No. Tuple is a screen-sharing app, so we send only the contents of your screen (and audio) during calls, but we never send any complete files over the network. Things on your filesystem stay local. In most cases, video streams are directly peer-to-peer. When using certain firewall configurations we use a relay server, but all data is encrypted end-to-end and cannot be decrypted on that server.

How are keys exchanged between clients?

When two peers begin a call, the first step is to exchange keys for encrypting the communication. This happens directly between the peers.

The exchange is encrypted with DTLS (a derivative of SSL). The clients use a self signed certificate (asymmetric-key) based on RSA to exchange the keys they will use.

Thus, the exchange of keys is a) encrypted and b) done directly peer-to-peer. The packets never touch any servers under our control. We cannot intercept the exchange of keys and would see only encrypted data if we tried.

Also, the code that handles this exchange is from WebRTC, which is open-source, frequently audited, and primarily written and maintained by Google's security experts.

What user data do you collect?

We're not in the business of making money off of data. We do collect information about how users are interacting with our app so we can improve the product and provide faster, more effective support when issues arise. These events include:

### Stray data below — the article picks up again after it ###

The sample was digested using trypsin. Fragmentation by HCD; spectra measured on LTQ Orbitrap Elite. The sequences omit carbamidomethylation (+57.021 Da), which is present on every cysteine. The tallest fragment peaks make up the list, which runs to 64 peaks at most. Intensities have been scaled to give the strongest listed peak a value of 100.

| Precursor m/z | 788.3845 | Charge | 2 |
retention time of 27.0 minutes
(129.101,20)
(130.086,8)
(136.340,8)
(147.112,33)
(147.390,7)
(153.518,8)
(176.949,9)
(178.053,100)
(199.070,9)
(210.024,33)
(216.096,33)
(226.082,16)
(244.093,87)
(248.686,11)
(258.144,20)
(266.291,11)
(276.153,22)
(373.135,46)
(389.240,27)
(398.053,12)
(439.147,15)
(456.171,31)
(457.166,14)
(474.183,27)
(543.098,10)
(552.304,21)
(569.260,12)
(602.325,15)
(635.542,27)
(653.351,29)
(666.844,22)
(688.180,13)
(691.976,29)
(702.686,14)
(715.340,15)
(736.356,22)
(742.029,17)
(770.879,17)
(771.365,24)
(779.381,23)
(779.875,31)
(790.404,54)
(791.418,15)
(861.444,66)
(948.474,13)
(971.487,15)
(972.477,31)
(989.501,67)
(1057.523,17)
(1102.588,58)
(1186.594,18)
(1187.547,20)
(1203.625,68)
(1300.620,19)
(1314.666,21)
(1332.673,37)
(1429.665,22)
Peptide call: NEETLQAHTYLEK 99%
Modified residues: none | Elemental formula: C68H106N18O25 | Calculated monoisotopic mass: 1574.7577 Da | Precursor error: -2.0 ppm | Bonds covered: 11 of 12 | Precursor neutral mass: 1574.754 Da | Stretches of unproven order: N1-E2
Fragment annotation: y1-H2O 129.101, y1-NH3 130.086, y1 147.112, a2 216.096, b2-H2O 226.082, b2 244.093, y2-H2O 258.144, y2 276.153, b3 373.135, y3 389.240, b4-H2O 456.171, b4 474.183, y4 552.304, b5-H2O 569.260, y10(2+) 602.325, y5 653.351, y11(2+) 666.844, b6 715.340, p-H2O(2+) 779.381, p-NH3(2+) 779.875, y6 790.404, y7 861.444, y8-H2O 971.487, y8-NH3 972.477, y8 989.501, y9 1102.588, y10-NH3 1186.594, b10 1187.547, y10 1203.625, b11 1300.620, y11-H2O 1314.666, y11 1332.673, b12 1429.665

• Sign-In and Sign-Out events
  • Interaction with features of the app (e.g. mouse modes, switching hosts)
  • Crashes and other errors
  • Changes in network availability status
  • Changes in connectivity state with our backend server and peers
  • Calls made

In addition, the following metadata is collected by Mixpanel:

  • The version of the Tuple being used
  • The user's operating system version
  • The user's display dimensions

Users are identified in our system by their email address and are asked to provide a name. We don't attempt to collect any demographic information, and don't log IP addresses on incoming connections.

Does the app automatically accept inbound calls, or does it prompt you first?

You are always prompted to accept incoming requests before screen sharing or remote control is possible. The prompt includes the calling party's name and avatar.

How do I report a potential vulnerability or security concern?

Please email us at security@tuple.app, which will notify us very loudly and we'll get back to you ASAP.

Are you SOC 2 or ISO 27001 certified?

While we'd eventually love to achieve these certifications, we don't hold them at this time.

Any further questions?

Great! Please email us and we'll happily update this doc.